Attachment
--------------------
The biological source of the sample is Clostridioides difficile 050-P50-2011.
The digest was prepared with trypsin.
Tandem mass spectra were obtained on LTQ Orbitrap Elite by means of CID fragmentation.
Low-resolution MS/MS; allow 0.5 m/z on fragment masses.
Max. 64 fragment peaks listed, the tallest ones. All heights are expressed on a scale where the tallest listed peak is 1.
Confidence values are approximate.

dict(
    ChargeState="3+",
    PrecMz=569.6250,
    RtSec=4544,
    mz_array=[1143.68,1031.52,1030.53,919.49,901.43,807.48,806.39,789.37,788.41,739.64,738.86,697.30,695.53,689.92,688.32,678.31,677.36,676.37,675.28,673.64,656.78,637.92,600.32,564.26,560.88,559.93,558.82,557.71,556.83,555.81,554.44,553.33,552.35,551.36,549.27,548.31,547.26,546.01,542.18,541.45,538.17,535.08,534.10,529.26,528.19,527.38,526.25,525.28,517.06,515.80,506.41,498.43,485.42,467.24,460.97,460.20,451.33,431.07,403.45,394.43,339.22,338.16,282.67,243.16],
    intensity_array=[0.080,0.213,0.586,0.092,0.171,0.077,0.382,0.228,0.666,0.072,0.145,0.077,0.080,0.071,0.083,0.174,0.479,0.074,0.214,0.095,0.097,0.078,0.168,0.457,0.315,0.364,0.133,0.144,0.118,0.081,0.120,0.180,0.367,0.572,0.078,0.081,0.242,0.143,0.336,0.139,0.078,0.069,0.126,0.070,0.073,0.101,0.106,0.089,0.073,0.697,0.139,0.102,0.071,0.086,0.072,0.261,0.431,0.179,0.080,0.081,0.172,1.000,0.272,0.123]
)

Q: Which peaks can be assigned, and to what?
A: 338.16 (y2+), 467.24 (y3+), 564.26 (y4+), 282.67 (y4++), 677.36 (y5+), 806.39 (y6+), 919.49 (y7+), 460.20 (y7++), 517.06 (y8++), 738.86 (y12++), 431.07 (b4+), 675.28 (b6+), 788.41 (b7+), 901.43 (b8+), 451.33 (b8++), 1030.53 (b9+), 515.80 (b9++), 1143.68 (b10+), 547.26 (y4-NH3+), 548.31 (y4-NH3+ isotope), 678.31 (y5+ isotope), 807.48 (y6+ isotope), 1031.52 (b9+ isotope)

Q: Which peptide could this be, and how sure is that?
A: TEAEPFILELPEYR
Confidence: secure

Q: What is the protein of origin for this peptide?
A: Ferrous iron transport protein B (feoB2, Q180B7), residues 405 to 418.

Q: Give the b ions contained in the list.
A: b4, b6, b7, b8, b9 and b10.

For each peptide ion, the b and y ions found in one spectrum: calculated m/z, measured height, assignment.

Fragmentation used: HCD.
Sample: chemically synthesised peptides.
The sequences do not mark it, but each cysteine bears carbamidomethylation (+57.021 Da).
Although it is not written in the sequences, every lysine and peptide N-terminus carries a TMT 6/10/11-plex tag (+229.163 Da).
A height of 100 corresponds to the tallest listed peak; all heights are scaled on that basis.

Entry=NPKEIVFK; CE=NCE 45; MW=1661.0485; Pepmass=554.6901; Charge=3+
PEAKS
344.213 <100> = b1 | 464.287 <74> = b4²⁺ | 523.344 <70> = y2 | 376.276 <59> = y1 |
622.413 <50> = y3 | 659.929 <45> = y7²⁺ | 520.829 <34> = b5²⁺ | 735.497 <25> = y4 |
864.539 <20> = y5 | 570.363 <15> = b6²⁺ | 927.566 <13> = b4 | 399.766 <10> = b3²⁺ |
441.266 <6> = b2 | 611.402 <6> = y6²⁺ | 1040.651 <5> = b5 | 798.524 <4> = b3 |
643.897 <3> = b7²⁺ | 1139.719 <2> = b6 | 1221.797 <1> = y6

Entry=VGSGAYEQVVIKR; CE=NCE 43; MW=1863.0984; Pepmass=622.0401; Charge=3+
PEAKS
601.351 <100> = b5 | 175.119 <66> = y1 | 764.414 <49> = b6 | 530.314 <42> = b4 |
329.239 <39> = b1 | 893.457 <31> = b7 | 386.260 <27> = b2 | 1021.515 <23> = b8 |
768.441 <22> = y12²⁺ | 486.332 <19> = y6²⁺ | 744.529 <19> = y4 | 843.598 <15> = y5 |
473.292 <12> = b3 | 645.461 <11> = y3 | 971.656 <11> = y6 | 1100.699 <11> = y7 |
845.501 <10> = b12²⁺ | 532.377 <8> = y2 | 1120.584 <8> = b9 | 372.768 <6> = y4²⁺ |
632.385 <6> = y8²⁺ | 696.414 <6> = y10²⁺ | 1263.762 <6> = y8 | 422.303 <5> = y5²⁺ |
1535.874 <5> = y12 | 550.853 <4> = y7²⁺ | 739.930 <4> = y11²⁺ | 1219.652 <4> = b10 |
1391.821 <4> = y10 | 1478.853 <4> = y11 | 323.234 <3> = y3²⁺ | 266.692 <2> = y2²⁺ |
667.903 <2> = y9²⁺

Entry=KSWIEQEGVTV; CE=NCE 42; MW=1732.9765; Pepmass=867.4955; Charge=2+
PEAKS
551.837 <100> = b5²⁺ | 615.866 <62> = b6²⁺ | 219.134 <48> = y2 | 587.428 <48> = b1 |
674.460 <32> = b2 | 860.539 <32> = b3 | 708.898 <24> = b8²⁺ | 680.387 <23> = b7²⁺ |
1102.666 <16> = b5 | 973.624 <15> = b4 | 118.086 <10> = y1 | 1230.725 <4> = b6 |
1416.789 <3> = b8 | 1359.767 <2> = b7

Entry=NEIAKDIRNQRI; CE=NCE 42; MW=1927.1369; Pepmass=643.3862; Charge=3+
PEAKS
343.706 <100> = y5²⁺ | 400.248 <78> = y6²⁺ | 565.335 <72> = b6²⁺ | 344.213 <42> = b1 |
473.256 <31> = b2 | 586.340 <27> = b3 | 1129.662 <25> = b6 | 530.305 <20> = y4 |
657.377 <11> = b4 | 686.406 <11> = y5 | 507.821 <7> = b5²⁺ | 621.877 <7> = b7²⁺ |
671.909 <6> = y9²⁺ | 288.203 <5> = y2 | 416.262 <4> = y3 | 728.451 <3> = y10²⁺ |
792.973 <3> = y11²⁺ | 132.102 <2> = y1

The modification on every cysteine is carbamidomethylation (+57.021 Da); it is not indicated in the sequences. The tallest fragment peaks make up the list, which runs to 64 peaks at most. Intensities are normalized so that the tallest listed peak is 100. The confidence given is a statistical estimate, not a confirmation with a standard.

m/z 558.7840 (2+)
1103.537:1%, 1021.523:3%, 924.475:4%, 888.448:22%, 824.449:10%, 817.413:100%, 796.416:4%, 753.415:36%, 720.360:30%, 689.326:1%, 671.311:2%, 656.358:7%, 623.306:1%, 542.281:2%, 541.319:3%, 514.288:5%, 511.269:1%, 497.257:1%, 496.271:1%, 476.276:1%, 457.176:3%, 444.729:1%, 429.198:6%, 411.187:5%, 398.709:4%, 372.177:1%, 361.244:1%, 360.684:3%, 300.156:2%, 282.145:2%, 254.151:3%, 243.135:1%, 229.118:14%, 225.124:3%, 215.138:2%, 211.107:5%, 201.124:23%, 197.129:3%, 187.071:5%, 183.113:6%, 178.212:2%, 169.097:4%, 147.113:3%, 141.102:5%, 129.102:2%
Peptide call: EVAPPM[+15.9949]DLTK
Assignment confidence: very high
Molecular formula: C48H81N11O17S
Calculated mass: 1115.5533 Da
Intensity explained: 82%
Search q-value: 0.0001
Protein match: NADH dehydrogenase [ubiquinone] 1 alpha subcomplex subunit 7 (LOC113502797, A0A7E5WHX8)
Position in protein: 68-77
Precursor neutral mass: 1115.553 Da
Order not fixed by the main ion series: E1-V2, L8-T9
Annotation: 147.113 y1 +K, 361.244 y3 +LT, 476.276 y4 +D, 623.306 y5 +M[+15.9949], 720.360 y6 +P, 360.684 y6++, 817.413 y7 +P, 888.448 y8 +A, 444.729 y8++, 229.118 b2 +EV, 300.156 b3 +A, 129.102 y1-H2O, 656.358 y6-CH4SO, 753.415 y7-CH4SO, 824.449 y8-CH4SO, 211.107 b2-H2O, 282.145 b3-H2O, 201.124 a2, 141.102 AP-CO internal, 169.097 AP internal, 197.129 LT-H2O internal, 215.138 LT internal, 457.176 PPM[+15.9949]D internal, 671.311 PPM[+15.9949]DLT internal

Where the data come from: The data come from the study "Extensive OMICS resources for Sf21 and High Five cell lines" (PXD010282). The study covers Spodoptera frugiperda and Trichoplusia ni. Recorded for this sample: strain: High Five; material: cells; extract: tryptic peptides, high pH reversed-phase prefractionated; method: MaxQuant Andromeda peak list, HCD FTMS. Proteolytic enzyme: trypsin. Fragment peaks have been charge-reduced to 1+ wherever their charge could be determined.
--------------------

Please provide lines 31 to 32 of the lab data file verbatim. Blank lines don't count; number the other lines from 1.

344.213 <100> = b1 | 464.287 <74> = b4²⁺ | 523.344 <70> = y2 | 376.276 <59> = y1 |
622.413 <50> = y3 | 659.929 <45> = y7²⁺ | 520.829 <34> = b5²⁺ | 735.497 <25> = y4 |